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Shipwrecks and lost treasures sought off Haida Gwaii

Parks Canada archeology team departs for month-long underwater search

The Lady Washington is depicted in an artwork at SGang Gwaay, in the waters of Gwaii Haanas, while trading with the Haida for sea otter pelts in 1791. The Ino would have been the same rig and tonnage as this vessel and carried a crew of around 22. (Parks Canada/Courtesy Gordon Miller)

Underwater archaeologists are launching a search for lost ships and forgotten cultural treasures in the waters around the Gwaii Haanas National Park Reserve.

A four-member Parks Canada team is assembling Monday, and it plans to use targeted diving, remote sensing, and an underwater vehicle to explore the sea floor for three weeks.

Jonathan Moore, a senior archaeologist with Parks Canada, said his group is hoping to locate at least two historic shipwrecks dating back to first contact between Europeans and the Haida Nation in the late 18th century.

"So we have two vessels that we know were, well we believe were captured and sunk. One was the Ino, which was, we believe, sunk in 1794, and another called the Resolution, which was also sunk in 1794," he said.

"These are two vessels engaged in the early maritime fur trade. So these are European vessels coming up to trade for sea otter pelts," Moore said.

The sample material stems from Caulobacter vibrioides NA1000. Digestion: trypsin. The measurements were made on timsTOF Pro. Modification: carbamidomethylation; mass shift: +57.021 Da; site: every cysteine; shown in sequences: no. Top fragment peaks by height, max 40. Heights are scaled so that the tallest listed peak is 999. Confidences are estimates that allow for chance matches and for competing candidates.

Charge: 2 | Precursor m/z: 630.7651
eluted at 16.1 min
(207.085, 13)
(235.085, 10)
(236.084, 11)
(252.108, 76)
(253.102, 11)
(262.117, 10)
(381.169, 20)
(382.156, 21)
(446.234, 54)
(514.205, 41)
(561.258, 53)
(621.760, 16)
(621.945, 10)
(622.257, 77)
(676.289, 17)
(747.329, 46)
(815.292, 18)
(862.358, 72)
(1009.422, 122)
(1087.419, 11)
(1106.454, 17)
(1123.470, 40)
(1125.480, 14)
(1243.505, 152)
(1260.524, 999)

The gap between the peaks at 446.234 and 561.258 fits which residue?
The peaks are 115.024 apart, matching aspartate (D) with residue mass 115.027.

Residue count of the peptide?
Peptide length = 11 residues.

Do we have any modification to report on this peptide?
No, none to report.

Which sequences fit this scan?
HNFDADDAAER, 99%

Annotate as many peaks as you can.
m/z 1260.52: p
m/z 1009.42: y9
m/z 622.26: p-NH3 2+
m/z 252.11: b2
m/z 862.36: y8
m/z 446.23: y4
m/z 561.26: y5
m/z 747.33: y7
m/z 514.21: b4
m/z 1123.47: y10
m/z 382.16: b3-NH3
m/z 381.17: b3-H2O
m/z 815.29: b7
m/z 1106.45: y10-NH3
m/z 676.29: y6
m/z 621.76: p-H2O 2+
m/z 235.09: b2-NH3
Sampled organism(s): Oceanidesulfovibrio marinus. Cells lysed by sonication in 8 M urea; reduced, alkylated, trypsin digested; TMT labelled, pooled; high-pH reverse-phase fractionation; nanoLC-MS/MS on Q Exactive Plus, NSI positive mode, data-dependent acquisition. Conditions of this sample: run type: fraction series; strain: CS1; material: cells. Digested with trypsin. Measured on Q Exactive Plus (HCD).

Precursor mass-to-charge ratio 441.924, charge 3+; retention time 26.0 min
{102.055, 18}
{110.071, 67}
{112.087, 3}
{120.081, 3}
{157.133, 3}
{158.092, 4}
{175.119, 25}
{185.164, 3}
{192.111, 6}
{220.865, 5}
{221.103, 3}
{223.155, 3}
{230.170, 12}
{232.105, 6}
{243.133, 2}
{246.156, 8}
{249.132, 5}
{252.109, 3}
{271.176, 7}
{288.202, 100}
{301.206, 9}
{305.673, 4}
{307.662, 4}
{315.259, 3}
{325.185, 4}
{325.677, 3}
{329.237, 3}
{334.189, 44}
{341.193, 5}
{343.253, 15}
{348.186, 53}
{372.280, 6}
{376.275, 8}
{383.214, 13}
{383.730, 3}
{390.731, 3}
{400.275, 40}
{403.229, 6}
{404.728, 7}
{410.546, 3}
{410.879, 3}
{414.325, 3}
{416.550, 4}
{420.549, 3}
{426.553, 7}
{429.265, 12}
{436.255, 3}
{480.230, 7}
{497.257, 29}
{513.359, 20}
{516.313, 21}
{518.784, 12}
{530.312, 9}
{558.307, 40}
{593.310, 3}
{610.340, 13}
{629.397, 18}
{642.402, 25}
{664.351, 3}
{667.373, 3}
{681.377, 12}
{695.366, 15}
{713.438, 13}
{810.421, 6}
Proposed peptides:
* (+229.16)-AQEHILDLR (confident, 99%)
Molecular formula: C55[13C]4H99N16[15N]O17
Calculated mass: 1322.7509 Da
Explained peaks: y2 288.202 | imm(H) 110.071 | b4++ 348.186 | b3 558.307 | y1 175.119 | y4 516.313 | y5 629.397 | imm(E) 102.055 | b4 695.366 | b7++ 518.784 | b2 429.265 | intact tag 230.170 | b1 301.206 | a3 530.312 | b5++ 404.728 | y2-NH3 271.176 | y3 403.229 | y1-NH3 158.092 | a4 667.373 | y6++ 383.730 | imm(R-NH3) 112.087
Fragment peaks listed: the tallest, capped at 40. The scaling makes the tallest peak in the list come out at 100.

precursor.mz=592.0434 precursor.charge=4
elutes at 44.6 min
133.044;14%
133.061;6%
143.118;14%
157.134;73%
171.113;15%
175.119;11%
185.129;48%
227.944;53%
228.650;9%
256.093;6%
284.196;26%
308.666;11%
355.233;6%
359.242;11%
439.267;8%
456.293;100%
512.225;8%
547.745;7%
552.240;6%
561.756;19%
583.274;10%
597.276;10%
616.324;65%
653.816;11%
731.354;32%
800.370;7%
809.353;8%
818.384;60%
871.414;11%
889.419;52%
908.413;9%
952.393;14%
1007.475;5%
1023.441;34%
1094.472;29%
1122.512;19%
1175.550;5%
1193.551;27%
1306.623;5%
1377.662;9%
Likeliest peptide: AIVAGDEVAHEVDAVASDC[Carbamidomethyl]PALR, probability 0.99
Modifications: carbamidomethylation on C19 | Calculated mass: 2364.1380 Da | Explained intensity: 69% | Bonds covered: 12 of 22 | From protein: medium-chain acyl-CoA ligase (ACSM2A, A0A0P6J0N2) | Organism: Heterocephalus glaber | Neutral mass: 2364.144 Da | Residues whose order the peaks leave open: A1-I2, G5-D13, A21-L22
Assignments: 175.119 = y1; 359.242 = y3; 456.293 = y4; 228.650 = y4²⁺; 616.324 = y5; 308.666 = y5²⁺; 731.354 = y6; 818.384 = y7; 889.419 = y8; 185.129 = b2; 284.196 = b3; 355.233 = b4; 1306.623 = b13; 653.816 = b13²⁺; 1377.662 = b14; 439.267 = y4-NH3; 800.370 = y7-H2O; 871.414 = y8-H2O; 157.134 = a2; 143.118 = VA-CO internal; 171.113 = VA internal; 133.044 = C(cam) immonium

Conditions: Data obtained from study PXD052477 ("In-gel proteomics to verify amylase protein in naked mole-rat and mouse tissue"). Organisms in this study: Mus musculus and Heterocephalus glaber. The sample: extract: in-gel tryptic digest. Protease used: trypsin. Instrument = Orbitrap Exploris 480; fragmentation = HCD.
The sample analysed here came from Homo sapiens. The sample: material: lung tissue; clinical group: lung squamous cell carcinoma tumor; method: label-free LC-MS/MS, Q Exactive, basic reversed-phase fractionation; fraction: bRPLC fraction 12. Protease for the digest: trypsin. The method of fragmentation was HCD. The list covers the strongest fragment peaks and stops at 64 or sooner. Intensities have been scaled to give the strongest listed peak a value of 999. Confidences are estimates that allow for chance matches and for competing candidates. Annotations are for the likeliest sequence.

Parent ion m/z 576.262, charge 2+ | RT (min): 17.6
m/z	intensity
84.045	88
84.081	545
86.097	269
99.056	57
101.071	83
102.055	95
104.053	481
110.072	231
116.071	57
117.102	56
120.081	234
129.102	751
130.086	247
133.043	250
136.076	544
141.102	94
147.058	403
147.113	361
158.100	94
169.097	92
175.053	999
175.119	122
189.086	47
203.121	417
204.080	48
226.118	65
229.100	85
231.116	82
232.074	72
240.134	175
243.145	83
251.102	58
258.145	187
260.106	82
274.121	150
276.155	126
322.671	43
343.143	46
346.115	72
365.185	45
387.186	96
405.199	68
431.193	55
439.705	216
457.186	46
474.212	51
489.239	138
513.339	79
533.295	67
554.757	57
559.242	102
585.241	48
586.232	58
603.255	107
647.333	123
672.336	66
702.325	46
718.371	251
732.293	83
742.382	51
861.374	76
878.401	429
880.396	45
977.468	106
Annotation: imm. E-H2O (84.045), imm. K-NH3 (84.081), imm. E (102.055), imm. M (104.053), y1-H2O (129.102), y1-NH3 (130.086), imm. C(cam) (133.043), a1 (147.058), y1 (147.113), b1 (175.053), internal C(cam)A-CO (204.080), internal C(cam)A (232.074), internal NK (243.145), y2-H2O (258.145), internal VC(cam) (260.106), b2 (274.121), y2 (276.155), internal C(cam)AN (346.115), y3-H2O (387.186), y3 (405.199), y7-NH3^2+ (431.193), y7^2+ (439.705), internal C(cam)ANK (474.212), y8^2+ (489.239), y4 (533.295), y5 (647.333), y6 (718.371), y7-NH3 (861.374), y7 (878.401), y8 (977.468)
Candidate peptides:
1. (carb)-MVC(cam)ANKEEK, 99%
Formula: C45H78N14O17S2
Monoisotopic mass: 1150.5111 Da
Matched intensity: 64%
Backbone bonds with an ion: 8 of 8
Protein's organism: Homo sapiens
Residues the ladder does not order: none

Historic fish weir

A 2,500-year-old wood and stone fish weir. The underwater archaeologists in Gwaii Haanas this month will be looking for similar structures along with historic shipwrecks. (Parks Canada)

The team is also searching for another ship that was in the area in 1851 during a search for gold.

The waters of Haida Gwaii also witnessed thousands of years of Haida Nation history unfold, and the team will also be searching for submerged harbours, fish weirs and middens. 

They are working with the Gwaii Haanas cultural resource management adviser and are hopeful that shared knowledge will help the team locate and interpret the uses and significance of different sites and finds.

Moore says that although there has been considerable archaeological work done in the Haida Gwaii area on land, this will be the first time a team will search underwater -- and it will be a difficult task.

Weather conditions can often turn stormy, and waters can get rough.

"And so there's a lot of anticipation, there's a lot of hope, there's a lot of hard work, really, to do the best we possibly can, to get the most we possibly can," Moore said.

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With files from the CBC's Marissa Harvey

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